The Rules of the Game

The Rules of the Game

2002-09-06
Cybertext: Yearbook 2000
Cybertext: Yearbook 2000
Saariharvi, Finland: Research Centre for Contemporary Culture, 2001.

Virginia Kuhn reviews an essay collection - Cybertext: Yearbook 2000 - ambivalent about its own printed status.

Toward the end of the introduction, Marrku Eskelinen and Raine Koskimaa, editors of Cybertext: Yearbook 2000, explain their editing philosophy, one characterized as perhaps “senselessly cruel” since they’ve rejected any piece in need of substantial revision; this practice, they note, runs counter to the typical publication process with its “current fashion of endless editing” (12). Such a policy ensured the book’s release in 2001, which, they say, shaved about two years from the usual production schedule. In order to exert any sort of influence, Eskelinen and Koskimaa feel the need to publish new ideas quickly. And, given the speed with which computerized texts reach their audience, perhaps this impatience is understandable. They also express ambivalence about producing a book; hence their qualification that the text initially “takes the form of a book, not necessarily for too long, but long enough to establish an initial contact with even the fiercest print resistance” (12). Yet if this text occupied only web based space, unavailable to those desperately clutching their codices, readers would have no opportunity to consider the rather cavalier words that grace the book’s back cover: “The cutting edge even the print heads can’t avoid…” Indeed Cybertext: Yearbook 2000 resembles computerized text in many ways: several articles are subdivided into screen-sized chunks, which often leaves large blank spaces at the bottom of pages within an essay; many of these chunks open with the sort of recursive statements required of lexia where the preceding lexia is neither consistent nor predictable; and scant attention seems to have been paid to typographical errors as is evidenced by the numerous missing words or letters, as well as the frequent instances of unconventional language usage. This latter trait may signal translation issues. Yearbook 2000 is part of a series sponsored by the Research Centre for Contemporary Culture which accepts a mix of “multi-and interdisciplinary” manuscripts written in Finnish, Swedish, and English. Although the provenance of this statement remains nebulous, it sets the appropriate tone for the pages found within: The desire for attention from traditional literary circles carries a concomitant disdain for their book-bound scholarship.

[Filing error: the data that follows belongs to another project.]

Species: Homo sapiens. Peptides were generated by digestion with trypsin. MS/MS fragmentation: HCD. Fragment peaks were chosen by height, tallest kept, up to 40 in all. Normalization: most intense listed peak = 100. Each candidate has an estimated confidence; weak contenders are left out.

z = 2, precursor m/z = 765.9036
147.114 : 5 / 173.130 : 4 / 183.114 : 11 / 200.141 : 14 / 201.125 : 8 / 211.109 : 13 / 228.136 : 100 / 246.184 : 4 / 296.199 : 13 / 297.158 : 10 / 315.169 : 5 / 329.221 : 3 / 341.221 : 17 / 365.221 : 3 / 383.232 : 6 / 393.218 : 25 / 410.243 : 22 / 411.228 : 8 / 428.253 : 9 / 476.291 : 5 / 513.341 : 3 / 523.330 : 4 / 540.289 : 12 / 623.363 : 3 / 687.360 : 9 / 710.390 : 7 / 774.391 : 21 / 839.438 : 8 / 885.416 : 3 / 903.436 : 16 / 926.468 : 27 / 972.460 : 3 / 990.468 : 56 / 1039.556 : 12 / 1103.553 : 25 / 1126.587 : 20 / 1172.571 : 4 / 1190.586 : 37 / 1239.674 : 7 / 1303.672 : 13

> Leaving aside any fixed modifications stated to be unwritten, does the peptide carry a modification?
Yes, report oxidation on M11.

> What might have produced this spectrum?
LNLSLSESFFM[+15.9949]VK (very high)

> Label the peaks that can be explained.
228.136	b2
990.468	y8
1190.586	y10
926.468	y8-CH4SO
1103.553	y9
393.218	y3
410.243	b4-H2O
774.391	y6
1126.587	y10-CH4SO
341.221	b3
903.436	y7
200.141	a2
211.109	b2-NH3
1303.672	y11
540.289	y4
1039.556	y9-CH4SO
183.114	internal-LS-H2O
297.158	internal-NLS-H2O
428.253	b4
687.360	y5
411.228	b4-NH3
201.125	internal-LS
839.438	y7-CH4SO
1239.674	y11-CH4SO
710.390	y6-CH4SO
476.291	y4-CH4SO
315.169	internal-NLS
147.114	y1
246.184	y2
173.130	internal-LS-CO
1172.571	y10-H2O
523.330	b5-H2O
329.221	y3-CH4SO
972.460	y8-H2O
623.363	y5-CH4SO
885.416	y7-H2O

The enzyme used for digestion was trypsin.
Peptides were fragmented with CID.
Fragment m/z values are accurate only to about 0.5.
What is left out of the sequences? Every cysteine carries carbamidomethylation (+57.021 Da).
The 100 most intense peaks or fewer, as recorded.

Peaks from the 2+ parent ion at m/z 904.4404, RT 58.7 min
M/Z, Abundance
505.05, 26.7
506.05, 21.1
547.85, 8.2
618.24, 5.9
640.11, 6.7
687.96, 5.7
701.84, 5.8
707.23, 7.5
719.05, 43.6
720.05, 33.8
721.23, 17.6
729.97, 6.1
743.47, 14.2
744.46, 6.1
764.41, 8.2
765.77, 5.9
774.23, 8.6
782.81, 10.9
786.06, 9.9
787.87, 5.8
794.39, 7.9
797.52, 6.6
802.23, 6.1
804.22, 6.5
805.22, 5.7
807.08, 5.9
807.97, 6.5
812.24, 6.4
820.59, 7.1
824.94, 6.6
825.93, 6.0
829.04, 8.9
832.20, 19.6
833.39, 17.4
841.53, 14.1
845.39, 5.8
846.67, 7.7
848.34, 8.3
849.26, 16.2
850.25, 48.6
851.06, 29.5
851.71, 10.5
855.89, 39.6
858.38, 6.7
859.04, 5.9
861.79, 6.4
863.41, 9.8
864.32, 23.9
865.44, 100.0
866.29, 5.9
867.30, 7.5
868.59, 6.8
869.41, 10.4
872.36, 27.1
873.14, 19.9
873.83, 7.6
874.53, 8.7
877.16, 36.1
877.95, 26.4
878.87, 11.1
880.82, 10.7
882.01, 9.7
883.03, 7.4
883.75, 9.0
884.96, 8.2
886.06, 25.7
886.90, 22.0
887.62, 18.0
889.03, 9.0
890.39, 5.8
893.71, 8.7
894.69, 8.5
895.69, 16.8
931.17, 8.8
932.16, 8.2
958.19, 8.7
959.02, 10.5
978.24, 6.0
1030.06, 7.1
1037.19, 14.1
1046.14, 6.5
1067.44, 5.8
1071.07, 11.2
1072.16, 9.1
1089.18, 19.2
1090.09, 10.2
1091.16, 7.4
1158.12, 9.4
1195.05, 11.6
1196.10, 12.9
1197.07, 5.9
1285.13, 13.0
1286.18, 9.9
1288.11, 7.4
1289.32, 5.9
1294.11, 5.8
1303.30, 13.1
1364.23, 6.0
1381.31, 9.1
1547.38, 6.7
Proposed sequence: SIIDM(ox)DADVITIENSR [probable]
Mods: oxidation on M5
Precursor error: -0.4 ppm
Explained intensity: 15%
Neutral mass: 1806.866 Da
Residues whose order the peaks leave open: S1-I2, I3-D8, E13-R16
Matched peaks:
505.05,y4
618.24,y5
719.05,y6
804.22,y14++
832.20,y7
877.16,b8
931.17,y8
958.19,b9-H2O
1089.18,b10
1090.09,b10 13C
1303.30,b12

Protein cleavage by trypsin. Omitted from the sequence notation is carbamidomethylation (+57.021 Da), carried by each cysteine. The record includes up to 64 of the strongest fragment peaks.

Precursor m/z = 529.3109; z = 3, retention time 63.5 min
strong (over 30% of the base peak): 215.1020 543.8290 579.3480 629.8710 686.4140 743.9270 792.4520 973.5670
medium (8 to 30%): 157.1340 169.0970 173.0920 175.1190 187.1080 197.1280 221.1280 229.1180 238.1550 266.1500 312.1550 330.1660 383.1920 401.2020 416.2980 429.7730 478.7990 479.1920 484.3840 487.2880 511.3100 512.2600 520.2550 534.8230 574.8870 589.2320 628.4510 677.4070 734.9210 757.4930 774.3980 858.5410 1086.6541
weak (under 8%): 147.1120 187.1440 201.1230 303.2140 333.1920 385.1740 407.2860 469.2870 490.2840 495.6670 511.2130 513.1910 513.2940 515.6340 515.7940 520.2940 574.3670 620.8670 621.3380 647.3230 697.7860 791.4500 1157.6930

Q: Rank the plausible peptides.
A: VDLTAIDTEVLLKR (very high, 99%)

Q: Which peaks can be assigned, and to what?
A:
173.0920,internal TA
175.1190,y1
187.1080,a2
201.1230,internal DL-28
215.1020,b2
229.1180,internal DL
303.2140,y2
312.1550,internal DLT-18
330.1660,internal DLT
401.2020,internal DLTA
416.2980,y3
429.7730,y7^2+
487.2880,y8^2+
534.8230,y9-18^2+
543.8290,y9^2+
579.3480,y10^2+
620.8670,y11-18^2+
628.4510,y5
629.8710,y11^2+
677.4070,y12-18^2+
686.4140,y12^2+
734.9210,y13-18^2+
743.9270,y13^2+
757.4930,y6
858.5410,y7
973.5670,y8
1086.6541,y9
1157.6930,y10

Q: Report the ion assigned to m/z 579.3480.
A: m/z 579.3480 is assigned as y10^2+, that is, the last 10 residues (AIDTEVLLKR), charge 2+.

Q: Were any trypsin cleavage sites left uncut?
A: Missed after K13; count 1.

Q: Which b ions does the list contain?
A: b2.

The eleven essays of Yearbook 2000, though diverse in nature, are related by a collective indebtedness to Espen Aarseth’s Cybertext: Perspectives on Ergodic Literature (1997) and its painstaking attempt to define and articulate a materialist theory of texts, which Aarseth dubs cybertext or ergodic literature. Aarseth was reviewed in ebr by Nick Montfort Aarseth charts categories of textual attributes that may be applied to any text, whether paper or digital. His approach regards computer-generated texts as non-distinctive simply by virtue of their medium and, therefore, accords the ancient I Ching as sharing more features with, say, an online help tutorial than an 18th century British novel. Same genre, different medium.